ERIC CLAPTON STYLE Eric Clapton playing one of several Les Pauls in early Cream September 2014 GuitarTechniques 17 .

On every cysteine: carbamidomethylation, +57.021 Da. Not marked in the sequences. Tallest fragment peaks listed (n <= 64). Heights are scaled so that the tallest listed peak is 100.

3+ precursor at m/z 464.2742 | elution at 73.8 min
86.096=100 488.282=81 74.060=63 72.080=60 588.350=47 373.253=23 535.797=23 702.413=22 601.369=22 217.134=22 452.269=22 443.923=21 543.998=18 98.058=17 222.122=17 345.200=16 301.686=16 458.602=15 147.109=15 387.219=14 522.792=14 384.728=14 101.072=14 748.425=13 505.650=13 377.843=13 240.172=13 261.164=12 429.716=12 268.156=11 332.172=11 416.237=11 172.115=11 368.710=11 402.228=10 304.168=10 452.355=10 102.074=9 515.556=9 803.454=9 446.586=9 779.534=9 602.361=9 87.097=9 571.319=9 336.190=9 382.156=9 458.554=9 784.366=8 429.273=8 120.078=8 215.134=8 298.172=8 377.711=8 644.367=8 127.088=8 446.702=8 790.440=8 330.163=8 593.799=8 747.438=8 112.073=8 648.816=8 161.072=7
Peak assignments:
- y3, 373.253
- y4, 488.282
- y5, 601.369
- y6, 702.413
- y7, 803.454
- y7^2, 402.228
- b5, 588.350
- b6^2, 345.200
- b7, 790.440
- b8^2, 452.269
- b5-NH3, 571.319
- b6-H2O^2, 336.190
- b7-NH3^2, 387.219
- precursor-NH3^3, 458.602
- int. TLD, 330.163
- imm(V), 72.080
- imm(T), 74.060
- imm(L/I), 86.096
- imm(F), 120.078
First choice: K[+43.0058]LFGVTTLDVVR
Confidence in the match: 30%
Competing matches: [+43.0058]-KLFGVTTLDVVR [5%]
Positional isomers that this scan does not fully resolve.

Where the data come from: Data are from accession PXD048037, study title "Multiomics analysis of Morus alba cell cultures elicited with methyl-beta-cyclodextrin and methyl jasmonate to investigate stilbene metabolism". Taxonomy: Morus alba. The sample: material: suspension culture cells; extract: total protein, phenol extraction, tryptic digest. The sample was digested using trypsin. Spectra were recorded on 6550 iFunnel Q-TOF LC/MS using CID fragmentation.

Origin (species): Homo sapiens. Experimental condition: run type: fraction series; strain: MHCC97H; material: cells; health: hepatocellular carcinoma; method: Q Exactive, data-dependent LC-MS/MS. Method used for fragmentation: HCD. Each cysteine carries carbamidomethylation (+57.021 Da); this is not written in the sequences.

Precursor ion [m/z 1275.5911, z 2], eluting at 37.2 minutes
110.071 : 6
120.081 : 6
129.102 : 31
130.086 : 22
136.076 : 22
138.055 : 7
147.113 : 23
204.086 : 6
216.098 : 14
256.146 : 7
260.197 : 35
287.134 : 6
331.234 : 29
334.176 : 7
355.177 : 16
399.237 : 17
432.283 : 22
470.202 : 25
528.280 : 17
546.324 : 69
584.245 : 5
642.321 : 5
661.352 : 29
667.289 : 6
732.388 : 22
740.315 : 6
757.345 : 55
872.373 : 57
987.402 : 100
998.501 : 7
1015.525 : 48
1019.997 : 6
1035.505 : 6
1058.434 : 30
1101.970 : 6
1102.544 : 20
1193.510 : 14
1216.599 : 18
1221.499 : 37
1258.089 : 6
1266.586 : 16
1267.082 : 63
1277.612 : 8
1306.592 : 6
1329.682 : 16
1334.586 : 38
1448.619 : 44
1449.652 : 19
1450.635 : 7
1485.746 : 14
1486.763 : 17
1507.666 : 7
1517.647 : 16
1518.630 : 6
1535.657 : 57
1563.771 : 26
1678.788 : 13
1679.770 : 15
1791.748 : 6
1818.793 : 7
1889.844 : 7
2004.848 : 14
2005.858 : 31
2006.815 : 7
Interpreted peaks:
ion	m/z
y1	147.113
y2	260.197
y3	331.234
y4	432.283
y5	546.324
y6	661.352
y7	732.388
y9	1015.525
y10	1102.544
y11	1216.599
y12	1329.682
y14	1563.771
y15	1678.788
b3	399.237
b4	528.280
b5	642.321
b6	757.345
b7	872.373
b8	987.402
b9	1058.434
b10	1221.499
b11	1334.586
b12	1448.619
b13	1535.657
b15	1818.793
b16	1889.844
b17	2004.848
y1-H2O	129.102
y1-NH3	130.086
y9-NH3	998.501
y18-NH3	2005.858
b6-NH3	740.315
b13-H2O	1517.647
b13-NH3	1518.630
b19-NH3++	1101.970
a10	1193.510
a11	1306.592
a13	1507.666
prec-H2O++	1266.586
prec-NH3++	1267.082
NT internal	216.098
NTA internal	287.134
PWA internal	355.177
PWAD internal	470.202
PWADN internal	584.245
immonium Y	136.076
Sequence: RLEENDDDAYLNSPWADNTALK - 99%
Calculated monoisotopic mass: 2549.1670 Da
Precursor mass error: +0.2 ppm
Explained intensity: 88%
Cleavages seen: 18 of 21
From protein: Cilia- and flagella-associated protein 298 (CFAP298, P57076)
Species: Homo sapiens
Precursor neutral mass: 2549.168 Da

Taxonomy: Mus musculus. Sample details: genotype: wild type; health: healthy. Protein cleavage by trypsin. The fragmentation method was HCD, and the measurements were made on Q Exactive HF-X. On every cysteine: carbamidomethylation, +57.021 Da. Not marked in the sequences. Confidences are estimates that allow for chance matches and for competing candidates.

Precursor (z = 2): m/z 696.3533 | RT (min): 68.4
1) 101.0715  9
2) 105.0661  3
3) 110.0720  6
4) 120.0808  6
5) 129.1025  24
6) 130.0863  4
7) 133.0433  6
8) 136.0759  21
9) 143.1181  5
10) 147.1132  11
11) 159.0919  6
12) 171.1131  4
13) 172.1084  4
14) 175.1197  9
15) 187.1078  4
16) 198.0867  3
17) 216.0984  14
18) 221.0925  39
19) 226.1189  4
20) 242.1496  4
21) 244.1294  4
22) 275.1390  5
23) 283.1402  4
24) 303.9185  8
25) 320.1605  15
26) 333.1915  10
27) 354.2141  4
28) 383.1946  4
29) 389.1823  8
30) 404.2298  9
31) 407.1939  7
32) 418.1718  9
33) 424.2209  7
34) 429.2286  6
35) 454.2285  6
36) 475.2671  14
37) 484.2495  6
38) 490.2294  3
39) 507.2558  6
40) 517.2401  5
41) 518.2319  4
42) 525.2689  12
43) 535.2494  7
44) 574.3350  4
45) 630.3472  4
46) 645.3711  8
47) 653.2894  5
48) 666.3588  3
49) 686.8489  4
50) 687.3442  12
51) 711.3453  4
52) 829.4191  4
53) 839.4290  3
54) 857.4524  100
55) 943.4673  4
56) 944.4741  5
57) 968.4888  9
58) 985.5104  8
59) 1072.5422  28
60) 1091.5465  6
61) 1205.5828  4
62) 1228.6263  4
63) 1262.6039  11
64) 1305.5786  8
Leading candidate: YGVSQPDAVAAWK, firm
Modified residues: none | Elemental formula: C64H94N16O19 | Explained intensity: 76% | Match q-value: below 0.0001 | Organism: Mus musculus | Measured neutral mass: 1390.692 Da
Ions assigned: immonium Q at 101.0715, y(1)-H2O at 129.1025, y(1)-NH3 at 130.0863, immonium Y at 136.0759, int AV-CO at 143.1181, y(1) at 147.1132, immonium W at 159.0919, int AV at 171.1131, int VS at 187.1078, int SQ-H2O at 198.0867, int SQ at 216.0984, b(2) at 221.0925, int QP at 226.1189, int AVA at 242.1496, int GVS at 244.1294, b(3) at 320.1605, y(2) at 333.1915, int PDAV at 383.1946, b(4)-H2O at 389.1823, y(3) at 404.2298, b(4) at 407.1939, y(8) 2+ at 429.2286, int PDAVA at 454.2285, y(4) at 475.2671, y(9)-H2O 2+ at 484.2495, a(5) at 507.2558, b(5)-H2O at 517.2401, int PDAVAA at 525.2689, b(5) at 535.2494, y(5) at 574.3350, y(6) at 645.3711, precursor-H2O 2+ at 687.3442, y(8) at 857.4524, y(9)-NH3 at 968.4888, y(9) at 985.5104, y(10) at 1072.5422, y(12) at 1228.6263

∑ Ó BU ~~~~ ~~n ¿ BU Ex & 2 Big Bends 22 10 8 10 Bend Drum Break 10 A 7 (12) 77 99 77 flat 55 77 55 99 77 Bend 55 77 55 (12) goes Neck Pick Up with Overdrive goes flat √ 10 99 D8 7~~ 77 55 ~~ j œ77 n œ55 7œ7 7˙7~~~ n œ ˙ ~~~ XX BU . Used White Room. the wah-wah is a potent tool that adds another sonic dimension. œ œ nœ œ œ ERIC CLAPTON 4 # ∑ ‰ ‰ ‰ œ œ ˙ 4 Wah Wah Pedal nœ nœ œ ¿ Ex 1&Adding The J Drum Bridge Pickup withIntro overdrive and reverb ©»¡£∞ ƒ A7 A7 ~~ D 7 j 2 ~~ jBU ~~ œ œ # n œ 2 # œ œ œ œ nœ œ œ œ nœ . and then in the rhythm that the notes are played. and he often AA launches into this type of idea during a solo. Experiment with rocking it in pedal. .Play: ROCK ON THE CD TRACKs 4-7 CD TRACK 4 EXAMPLE 1 Adding the wah-wah pedal This first example combines some classic EC vocabulary with the wah-wah is to use the wah like an expression pedal. The trick here is to repeat a EE B 7 7 of three notes over and over using a semiquaver subdivision group 8 (16th 5 G D Ex 3 Using Repeating Phrases A Ex 3 Using Repeating Phrases Drum Break E 13 Bridge BridgeP/Up P/Upwith withOverdrive Overdriveand andWah WahWah Wah & E B G D A E ### E7 19 19 17 17 19 1919 19 ((24 24)) 7 7 7 EE77 2 2 n œ # # n œ # ## # œ5œ œ7œ œ8œ œ5œ œ7œ œ8œ 8 ∑ ∑ && D 7 A7 ~~~ nœ œ nœ j DrumBreak Break Drum ### œ œ nœ œ œ œ œ œ œ œ œ œ œ œ œ œ œ œ & 22 88 55 88 55 88 77A 7 77 D7 ~~~ n œ # # # œ5 œ n œ8 œ5 œ œ8 œ5 œ œ8 œ5 œ œ8 œ5 œ œ8 10œ ~~~ œ 8 10œ n œ8 œj & 7 7 7 7 7 13 9 ' 14 EE BB GG DD AA EE 16 B 16 77 99 14 G WomanTone Tone D ExEx4 4 Woman Drum Break A September 2014 E 19 Neck P/Up with Overdrive and 18 GuitarTechniques AA77 Toneon on11 Neck P/Up with Overdrive and Tone E '' # 15 œ œœnnœœ œ jœj œœ œBU DD77 ' œœ œœnn˙˙ / '' 12 14 1/14/4 AA77 14 12 n œ œjj œœ œœ œ ' n œ' E777 œ . 14 12 77 10 12 ~~ ~~ j œ œ œ 77 w ~~~~ 14 16 jj 77 14 14 œ w ~~~~ ~~~~ . n œ in size. GUITAR TECHNIQUES 3 4 on Bad Love. The#really ƒ big bend happens in bar five. œ nœ œ œ nœ œ œ ˙ 8 55 88 55 88 5 7 ~~~ œ nnœœ œ ~~~ œ œ # n œ œ œ œ œ # n œ œ œ œ œ # # # # œœ œœ œœ œœ œ5œ œœ 8 œ5œ œœ 8 œ5œ œœ 8 10 œ 8 10œ nnœ8œ œœjj œœ. and EC is no~~ fretter! This five-fret bend is helped by the reduced tension the third j to œ n œof7warm Drum Intro .. The ERIC Ex 1 Adding The Wah Wah Pedal ©»¡£∞ A7 D7 A7 ~~ 2 j j œ œ ~~ # n œ GUITAR #TECHNIQUES MAGAZINE 2 3œ4 œ œ œ œ nœ œ œ œ nœ . Be sure to œ up # n œ n œ # œ J œ œ œ ƒ . nœ ˙ . trickCLAPTON here sparingly. so a three-note phrase displaced and resolves every three beats. nœ œ œ 7 5 5 9 14 7 14 AA77 E Ex 4 Woman Tone B 5 8 5 8 G 7 7 A7 D A Neck P/Up with Overdrive and Tone E 16 7 œ5œ œ7 œ8 œ5 œ7 œ8 œ5 œ7 œ8 E7 / ' ~~~ . 15 17 17 (20J ) & n ¿X (24) 19 17 19 19 17 Ex 2 Big Bends 19 19 Bridge Pickup with overdrive and reverb E B G D A E E B G D A E 9 9 9 99 99 1 1 EE BB GG DD AA EE B 11 G D Ex 2 A E 7 17 19 Big Bends Drum Break √√ # ## ## #Repeating Phrases . time with the pulse. The wah-wah effect is featured in tracks like Tales Of Brave Ulysses. œ œ nœ œ œ 4 GUITAR TECHNIQUES MAGAZINE 2 3œ4 # ERIC CLAPTON 10 8 10 ∑ ‰ ‰ ‰ GUITAR MAGAZINE 2 3 4 œ nœ œ ˙ ¿ ERIC CLAPTON & TECHNIQUES 4 Wah Wah (12) 7 9 9 7 9 7 5 7 5 J5 7 5 œ7 n œ5 ExEx1 1 Adding Pedal X 7 5 7 AddingThe The Wah Wah Pedal Drum Intro 7 Bridge Pickup with overdrive and reverb Bridge Pickup with overdrive and reverb ©»¡£∞ AA77 AA77 ©»¡£∞ ƒ 2 BU ~~ ~~ ~~~~ DD77 jj jj n œ . 7 7 D7 7 7 / A7 && j œ on 1 œ œ œ j œ nœ œ n˙ n œ œ œ œ œ œ ### œ J œ ∑ Ó ‰J ‰ ~~~ ‰ 88 & ~~~ Ex 4 Woman Tone 5 8 5 8 5 10 10 5Drum 88 55 88 55 88 10 10 88 Break A87 5 D87 5 / A7 77 77 77 77 77 j œ77 Neck P/Up with Overdrive and Tone on 1 œ œBU œ n ˙ / j n œ œ œ ### œ nœ œ œ œ œ œ J œ J (17 ) 15 13 15 13 ∑ Ó ‰ ‰ ‰ & 14 14 12 14 12 DD 77 16 X nœ œ œ œ œ œ œ œ œ œ œ œ œ œ œ œ EE BB GG DD AA EE B 1313 G D A E 19 19 17 19 19 is notes). You can repeat these type of ideas as long as5 you dare –8in Cream. n15nœœ 17œœ Ex 3 Using && Bridge P/Up with∑∑Overdrive andÓÓWah Wah 2 DrumBreak Break # # # Drum ∑ & E B G D A E 9 Neck NeckPick PickUp Upwith withOverdrive Overdrive 7 Ex E E3 Using Repeating Phrases 15 15 17 17 Bend goes flat jnnœœ ˙˙ . œ/ ~~~ / ' E 77 E 1/411//44 ' 1144 55 55 ~~ œ . The first bend in this example is a tone-and-a-half (three and the fact it is played so high upjthe˙neck.stranger ~~~~ Drum Intro œ œ œ n œfrets)˙ string. and2later. w ˙~~~ using them. Presence Of MAGAZINE The Lord. ~~~~ BU œ œ œ w j n œ ˙ n œ ### 17 œœ œœ 2017 n œ ∑ Ó . œ n œ ˙ . There are four semiquavers per beat. Eric could 8 5 8 go5 on for ages! 8 5 8 7 ~~~ ~~~ œ œ ˙ 7 1/4 1/4 7 ' n œ' ~~~ ~~~ n œ5 œ œ5 œ7 œ ˙ 7 ~~ j œ œ 7 w ~~~~ . . and is a whopping five before attempting such heroics. œ œ ~~ 2 n œ # Ex 2 Big Bends œ œ # # n œ n œ œ œ œ œ 10 8 10 # œ œ œ 4 œ œ œ œ œ œ n œ œ n œ œ 4 œ œ œ CD TRACK EXAMPLE 2 Big bends ∑ ‰ ‰ ‰ 7 9 9 ∑ ‰ 7 nJ5œJ 7 5œ œ7œnnœ5œ ‰ ‰A 7 (12) 9 7 5 7 5 œ7 n œ5 œ ˙7 X¿ 4 D7 &&Neck# Pick 44Up with Overdrive √ Bends of over a tone in size can sound dramatic. œjœBU œ~~ (20) 17 œ~~ JJ ~~~~ ww~~~~ ~~~~ Bend goes flat BU œ n œ œ ˙~~~ ~~~ (24) 19 17 19 19 17 n ¿X 19 19 E7 Bend Bend n œ œBend goes flat œ œ œ œ œ œ œ Bend œ flatflatœ œ œ œ œ goes goes ~~~~ BUBU goesœflat ~~~~ ~~~~ BU ~~~ BU (20 17 17 (20) ) 17 17 DD77 AA77 nn2017 œœ œœ œ n œ œ œœjj ˙ 17 17 19 17 17 BB 2017 CD TRACK 4 EXAMPLE 3 Using repeating phrases Drum Break 2017 G 22 ∑ G Bridge P/Up with Overdrive and Wah Wah DD The three-note repeating phrase is a Clapton speciality.